To find out whether IIS control over metabolism was also DAF-16 dependent we compared the metabolomes of 144 hour-old wild-type worms to worms carrying either another daf-2 allele, e1370, or the null daf-16(m26) mutation, or both. Unsupervised methods (PCA and HCA) divide these samples into two major groups: a cluster which contains 7/8 daf-2(-) samples and a cluster that contains the rest (Figure 4A). Thus the metabolic phenotype of daf-2 is at least partially DAF-16 dependent; however the double mutants form a sub-cluster clearly distinct from wild-type implying that not all of the daf-2 phenotype is so.
By measuring metabolite levels directly in single mutant daf-2(e1370) and daf-16(m26) and double mutant daf-2(e1370);daf-16(m26) worms we were able to apply this test to 11 metabolites (Figure 4B). Of these only four, phosphocholine, and the closely related amino acids isoleucine, valine, and leucine, showed the classic pattern of DAF-16 dependence: concentrations of each were substantially elevated or repressed in daf-2(-), but not daf-16(0) or double mutant samples. Several other metabolites showed more complex patterns of epistasis. For example, lysine, lactate and glycerol concentrations were all significantly different in either daf-16(0) or daf-2(-);daf-16(0) worms or both compared to wild-type worms (P = 0.05; two-tailed t-test) and so fail the classical test of DAF-16 dependence. Surprisingly, trehalose showed no sign of DAF-16 dependence: daf-16(0) samples have wild-type levels of the sugar, but double mutants are not different from daf-2(-). This is in contrast to previous results shown by transcriptomic studies [15, 19], which may perhaps reflect the fact that changes in gene expression levels alone do not necessarily equate to functional differences [56, 57].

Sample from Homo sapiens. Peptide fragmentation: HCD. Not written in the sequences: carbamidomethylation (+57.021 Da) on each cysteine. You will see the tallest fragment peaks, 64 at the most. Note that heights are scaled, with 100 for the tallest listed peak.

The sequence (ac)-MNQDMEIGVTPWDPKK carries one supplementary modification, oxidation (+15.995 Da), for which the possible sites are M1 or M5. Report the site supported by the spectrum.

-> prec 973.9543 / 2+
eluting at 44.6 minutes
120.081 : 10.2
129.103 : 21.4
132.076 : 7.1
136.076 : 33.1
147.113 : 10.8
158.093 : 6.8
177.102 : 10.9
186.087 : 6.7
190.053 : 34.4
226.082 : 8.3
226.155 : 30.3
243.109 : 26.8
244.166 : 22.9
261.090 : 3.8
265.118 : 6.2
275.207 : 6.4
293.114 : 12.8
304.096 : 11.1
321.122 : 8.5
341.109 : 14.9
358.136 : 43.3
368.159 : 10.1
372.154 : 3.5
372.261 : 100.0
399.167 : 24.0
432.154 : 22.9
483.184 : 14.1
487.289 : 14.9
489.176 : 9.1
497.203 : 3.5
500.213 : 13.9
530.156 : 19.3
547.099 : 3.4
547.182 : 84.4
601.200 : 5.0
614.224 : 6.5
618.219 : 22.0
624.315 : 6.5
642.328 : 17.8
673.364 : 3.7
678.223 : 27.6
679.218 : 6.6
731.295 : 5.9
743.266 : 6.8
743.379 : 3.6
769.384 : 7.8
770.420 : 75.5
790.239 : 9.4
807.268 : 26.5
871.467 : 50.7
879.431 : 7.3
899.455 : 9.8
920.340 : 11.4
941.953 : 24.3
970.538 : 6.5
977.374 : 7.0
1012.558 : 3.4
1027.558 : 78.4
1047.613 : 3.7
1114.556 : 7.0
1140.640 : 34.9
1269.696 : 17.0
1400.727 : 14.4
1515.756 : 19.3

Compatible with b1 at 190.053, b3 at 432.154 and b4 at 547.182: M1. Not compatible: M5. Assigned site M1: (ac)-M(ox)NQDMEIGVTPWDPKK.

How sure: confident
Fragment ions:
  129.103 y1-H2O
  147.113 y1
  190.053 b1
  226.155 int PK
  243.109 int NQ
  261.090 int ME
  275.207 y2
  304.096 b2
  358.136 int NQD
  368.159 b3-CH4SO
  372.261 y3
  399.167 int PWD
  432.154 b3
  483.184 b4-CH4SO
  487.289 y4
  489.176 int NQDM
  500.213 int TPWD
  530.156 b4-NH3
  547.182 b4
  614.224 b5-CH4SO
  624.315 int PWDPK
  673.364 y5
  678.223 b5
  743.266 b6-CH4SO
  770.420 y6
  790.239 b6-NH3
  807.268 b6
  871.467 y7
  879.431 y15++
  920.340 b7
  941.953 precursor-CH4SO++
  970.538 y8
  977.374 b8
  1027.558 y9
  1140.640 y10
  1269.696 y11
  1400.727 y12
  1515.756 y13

Classical DAF-16 dependence make isoleucine, valine, leucine and phosphocholine strong candidates for having a causal role in long life, particularly as all four are signature metabolites as defined above. Conversely, the absence of DAF-16 dependence in trehalose suggests that DAF-2 regulates it via another transcription factor parallel to DAF-16 and that it may not contribute to long life. The interpretation of non-classical daf-16 epistasis is less clear. The classical test supposes that DAF-16 is fully repressed in normal worms, but activated in the absence of DAF-2 signalling by translocation of the transcription factor from cytoplasm to nuclei [55, 58]. This model is certainly too simple since daf-16(0) mutants have a variety of subtle phenotypes such as rapid growth, early reproduction and a slightly reduced lifespan, and normal worms have at least some DAF-16 visible in their nuclei [59, 60]. Some metabolites are, then, also apparently sensitive to low levels of DAF-16 activity.
Metabolic targets of DAF-2 signalling